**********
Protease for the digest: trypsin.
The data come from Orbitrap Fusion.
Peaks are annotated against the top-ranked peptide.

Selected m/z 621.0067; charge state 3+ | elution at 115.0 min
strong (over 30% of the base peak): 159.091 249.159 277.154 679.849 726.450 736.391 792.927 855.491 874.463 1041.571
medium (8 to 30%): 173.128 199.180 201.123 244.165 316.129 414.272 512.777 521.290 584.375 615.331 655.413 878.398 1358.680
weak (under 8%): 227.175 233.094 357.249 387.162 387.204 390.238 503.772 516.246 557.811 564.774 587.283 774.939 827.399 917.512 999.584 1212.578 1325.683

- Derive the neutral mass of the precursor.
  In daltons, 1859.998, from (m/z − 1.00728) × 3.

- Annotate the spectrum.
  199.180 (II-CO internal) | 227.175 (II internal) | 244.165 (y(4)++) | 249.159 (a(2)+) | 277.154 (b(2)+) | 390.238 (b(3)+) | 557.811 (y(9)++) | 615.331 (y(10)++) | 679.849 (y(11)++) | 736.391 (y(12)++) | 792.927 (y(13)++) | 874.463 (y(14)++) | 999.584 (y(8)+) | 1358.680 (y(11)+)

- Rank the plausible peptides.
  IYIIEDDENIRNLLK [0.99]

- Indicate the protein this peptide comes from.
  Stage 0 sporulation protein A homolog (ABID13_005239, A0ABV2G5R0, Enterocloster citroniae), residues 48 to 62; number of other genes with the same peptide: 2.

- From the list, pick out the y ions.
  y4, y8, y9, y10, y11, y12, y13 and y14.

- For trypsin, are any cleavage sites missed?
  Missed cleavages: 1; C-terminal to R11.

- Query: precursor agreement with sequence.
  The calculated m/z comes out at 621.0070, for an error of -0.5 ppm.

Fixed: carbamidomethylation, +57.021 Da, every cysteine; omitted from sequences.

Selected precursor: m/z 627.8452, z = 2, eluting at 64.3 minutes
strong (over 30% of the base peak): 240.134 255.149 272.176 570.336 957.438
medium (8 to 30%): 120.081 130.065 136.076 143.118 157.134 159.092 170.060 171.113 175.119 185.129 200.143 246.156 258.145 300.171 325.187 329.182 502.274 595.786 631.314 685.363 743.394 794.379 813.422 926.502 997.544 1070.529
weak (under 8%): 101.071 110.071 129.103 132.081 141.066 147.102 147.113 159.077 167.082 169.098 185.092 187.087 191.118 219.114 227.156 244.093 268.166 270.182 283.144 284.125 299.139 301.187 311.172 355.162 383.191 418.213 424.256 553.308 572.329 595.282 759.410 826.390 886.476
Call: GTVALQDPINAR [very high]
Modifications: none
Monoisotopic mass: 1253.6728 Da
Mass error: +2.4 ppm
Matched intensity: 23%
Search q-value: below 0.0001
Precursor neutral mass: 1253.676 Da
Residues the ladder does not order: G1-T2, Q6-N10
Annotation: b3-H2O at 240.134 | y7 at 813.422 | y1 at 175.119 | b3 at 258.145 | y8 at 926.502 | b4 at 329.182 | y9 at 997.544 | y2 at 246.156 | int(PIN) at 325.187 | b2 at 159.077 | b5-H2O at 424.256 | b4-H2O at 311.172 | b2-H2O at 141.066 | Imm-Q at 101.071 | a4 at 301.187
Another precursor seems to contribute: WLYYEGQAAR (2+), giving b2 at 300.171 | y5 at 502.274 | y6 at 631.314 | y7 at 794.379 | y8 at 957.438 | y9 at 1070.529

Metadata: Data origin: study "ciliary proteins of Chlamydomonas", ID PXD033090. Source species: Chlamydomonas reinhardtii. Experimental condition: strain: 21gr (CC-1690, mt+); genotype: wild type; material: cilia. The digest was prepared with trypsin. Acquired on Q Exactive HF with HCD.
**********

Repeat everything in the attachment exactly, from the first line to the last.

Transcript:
Protease for the digest: trypsin.
The data come from Orbitrap Fusion.
Peaks are annotated against the top-ranked peptide.

Selected m/z 621.0067; charge state 3+ | elution at 115.0 min
strong (over 30% of the base peak): 159.091 249.159 277.154 679.849 726.450 736.391 792.927 855.491 874.463 1041.571
medium (8 to 30%): 173.128 199.180 201.123 244.165 316.129 414.272 512.777 521.290 584.375 615.331 655.413 878.398 1358.680
weak (under 8%): 227.175 233.094 357.249 387.162 387.204 390.238 503.772 516.246 557.811 564.774 587.283 774.939 827.399 917.512 999.584 1212.578 1325.683

- Derive the neutral mass of the precursor.
  In daltons, 1859.998, from (m/z − 1.00728) × 3.

- Annotate the spectrum.
  199.180 (II-CO internal) | 227.175 (II internal) | 244.165 (y(4)++) | 249.159 (a(2)+) | 277.154 (b(2)+) | 390.238 (b(3)+) | 557.811 (y(9)++) | 615.331 (y(10)++) | 679.849 (y(11)++) | 736.391 (y(12)++) | 792.927 (y(13)++) | 874.463 (y(14)++) | 999.584 (y(8)+) | 1358.680 (y(11)+)

- Rank the plausible peptides.
  IYIIEDDENIRNLLK [0.99]

- Indicate the protein this peptide comes from.
  Stage 0 sporulation protein A homolog (ABID13_005239, A0ABV2G5R0, Enterocloster citroniae), residues 48 to 62; number of other genes with the same peptide: 2.

- From the list, pick out the y ions.
  y4, y8, y9, y10, y11, y12, y13 and y14.

- For trypsin, are any cleavage sites missed?
  Missed cleavages: 1; C-terminal to R11.

- Query: precursor agreement with sequence.
  The calculated m/z comes out at 621.0070, for an error of -0.5 ppm.

Fixed: carbamidomethylation, +57.021 Da, every cysteine; omitted from sequences.

Selected precursor: m/z 627.8452, z = 2, eluting at 64.3 minutes
strong (over 30% of the base peak): 240.134 255.149 272.176 570.336 957.438
medium (8 to 30%): 120.081 130.065 136.076 143.118 157.134 159.092 170.060 171.113 175.119 185.129 200.143 246.156 258.145 300.171 325.187 329.182 502.274 595.786 631.314 685.363 743.394 794.379 813.422 926.502 997.544 1070.529
weak (under 8%): 101.071 110.071 129.103 132.081 141.066 147.102 147.113 159.077 167.082 169.098 185.092 187.087 191.118 219.114 227.156 244.093 268.166 270.182 283.144 284.125 299.139 301.187 311.172 355.162 383.191 418.213 424.256 553.308 572.329 595.282 759.410 826.390 886.476
Call: GTVALQDPINAR [very high]
Modifications: none
Monoisotopic mass: 1253.6728 Da
Mass error: +2.4 ppm
Matched intensity: 23%
Search q-value: below 0.0001
Precursor neutral mass: 1253.676 Da
Residues the ladder does not order: G1-T2, Q6-N10
Annotation: b3-H2O at 240.134 | y7 at 813.422 | y1 at 175.119 | b3 at 258.145 | y8 at 926.502 | b4 at 329.182 | y9 at 997.544 | y2 at 246.156 | int(PIN) at 325.187 | b2 at 159.077 | b5-H2O at 424.256 | b4-H2O at 311.172 | b2-H2O at 141.066 | Imm-Q at 101.071 | a4 at 301.187
Another precursor seems to contribute: WLYYEGQAAR (2+), giving b2 at 300.171 | y5 at 502.274 | y6 at 631.314 | y7 at 794.379 | y8 at 957.438 | y9 at 1070.529

Metadata: Data origin: study "ciliary proteins of Chlamydomonas", ID PXD033090. Source species: Chlamydomonas reinhardtii. Experimental condition: strain: 21gr (CC-1690, mt+); genotype: wild type; material: cilia. The digest was prepared with trypsin. Acquired on Q Exactive HF with HCD.